Before looking at where the Canadian dollar is at and where it could go in 2017, here's a quick look back at 2016. The continuous active chart shows a low of $0.6809 CAD/USD reached on Jan. 20. One of the most memorable forecasts making media headlines during this period was for a 2016 low of $0.59, which simply failed to materialize. From the January low, a May 3 high of $0.8025 was reached, while the weekly or intermediate trend has been lower since, with the end of year trade appearing like it will end close to $0.7417 CAD/USD, the 50% retracement of the move from the January low to the May high.
Our last look at the Canadian dollar was earlier in the month of December during a period when the currency achieved six successive higher highs on the daily chart to reach a short-term high on Dec. 14, only to signal a sharp reversal by printing a bearish outside-day trading bar and closing 77 basis points lower on the nearby December future. This was a day when crude oil trade resulted in a bullish gap higher but failed to hold near session highs, while finishing closer to the lower-end of the day's trading range in positive territory. As seen on the attached chart, the continuous weekly chart also showed a bearish outside week trading bar for the week of Dec. 12, losing 108 basis points over the course of the week.
This is the season where the banks and various analysts make headlines with predictions for the upcoming year. Of course many of these forecasts are in turn based on forecasts for crude oil and monetary policy in the United States, which in turn will be closely tied to whether President Trump delivers on promises made and how the economy reacts. There seems a consensus for diverging policy in the Canada and U.S., which could lead to further rate cuts in the U.S. in 2017 while Canada is expected to hold steady, perhaps even cut according to some analysts.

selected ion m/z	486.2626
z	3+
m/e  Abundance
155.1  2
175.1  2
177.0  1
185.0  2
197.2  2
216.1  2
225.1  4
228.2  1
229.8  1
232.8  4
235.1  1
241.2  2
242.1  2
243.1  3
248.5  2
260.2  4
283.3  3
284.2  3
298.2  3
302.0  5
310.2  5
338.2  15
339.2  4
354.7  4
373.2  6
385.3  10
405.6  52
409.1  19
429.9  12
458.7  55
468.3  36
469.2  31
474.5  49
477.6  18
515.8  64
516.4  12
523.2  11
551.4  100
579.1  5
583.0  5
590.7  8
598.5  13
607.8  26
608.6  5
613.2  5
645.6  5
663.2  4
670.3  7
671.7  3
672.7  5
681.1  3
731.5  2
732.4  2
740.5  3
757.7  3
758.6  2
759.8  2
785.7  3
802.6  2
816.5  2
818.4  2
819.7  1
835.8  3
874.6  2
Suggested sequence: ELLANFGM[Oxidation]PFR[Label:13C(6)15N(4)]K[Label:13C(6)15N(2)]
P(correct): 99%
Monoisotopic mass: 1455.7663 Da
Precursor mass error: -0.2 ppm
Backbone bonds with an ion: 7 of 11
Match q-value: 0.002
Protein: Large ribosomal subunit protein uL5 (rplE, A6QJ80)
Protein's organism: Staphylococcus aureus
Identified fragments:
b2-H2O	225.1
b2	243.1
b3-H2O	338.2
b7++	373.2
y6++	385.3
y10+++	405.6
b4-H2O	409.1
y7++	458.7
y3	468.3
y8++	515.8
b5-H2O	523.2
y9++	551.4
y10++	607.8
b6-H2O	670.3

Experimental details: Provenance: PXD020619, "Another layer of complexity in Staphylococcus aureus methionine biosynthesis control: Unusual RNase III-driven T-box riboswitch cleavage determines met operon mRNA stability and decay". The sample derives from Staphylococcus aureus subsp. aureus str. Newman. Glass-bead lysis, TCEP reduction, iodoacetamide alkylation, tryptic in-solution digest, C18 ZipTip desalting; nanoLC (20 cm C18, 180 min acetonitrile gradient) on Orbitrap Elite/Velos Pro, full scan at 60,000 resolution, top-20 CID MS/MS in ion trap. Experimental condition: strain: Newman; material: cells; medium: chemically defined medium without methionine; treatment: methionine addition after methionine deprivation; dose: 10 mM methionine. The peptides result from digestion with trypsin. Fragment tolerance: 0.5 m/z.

Here's a roundup of some of the forecasts for 2017:
-- BMO's forecasts show the Canadian dollar gradually weakening over the year to a low of $0.7280 in the fourth quarter.
-- CIBC's December forecast calls for a low of $0.72 in the third quarter and for a slight recovery to $0.73 by the fourth quarter.
-- Scotiabank's recent 2017 forecasts call for a move to a low of $0.7246 by the second quarter and strengthening to an average of $0.7353 by the fourth quarter.
-- David Doyle of Macquarie Capital Markets Canada Ltd, the firm behind the $0.59 forecast in 2016, sees a low of $0.65 in the next 12 months.
-- Alfonso Esparza of OANDA, a currency strategist interviewed on Business News Network claims the loonie could hit a low of $0.60 in 2017, with expectations that U.S. President-elect Donald Trump will deliver on promises, leading to a strengthening U.S. economy and further U.S. rate cuts, while Canada holds rates steady.
The weekly loss seen the week of Dec. 12 was the first of two consecutive lower weekly closes resulting in the loss of more than 2 cents, while a modest gain for the current week has recovered a portion of the losses. This week's low fell to the Nov. 14 low of $0.73605 CAD/USD, which is the lowest level seen since February.
As seen on the middle-study of this chart, weekly momentum indicators appear to be moving into a sideways direction near the lower-end of the neutral zone on the chart. This comes after the market found support at the November low this week while Thursday's close will be very close to the 50% retracement of the move from 2016's low in January to the 2016 high in May, calculated at $0.7417 CAD/USD. Depending on Friday's move, the year's trade could also end near this support level.
Should support fail at the November low of $0.73605 CAD/USD, a further slide to the 61.8% retracement of the same uptrend could be in order, calculated at $0.72735 CAD/USD.
The lower study shows a histogram of the net futures position held by investors. While they were shown to pare their bearish net-short position in the latest data as of Dec. 19, this group has held a bearish net-short position for a 13-week period. Two reports which will be watched close early in the New Year are the Canadian jobs data and the monthly Merchandise Trade report, both to be released on Friday, Jan. 6.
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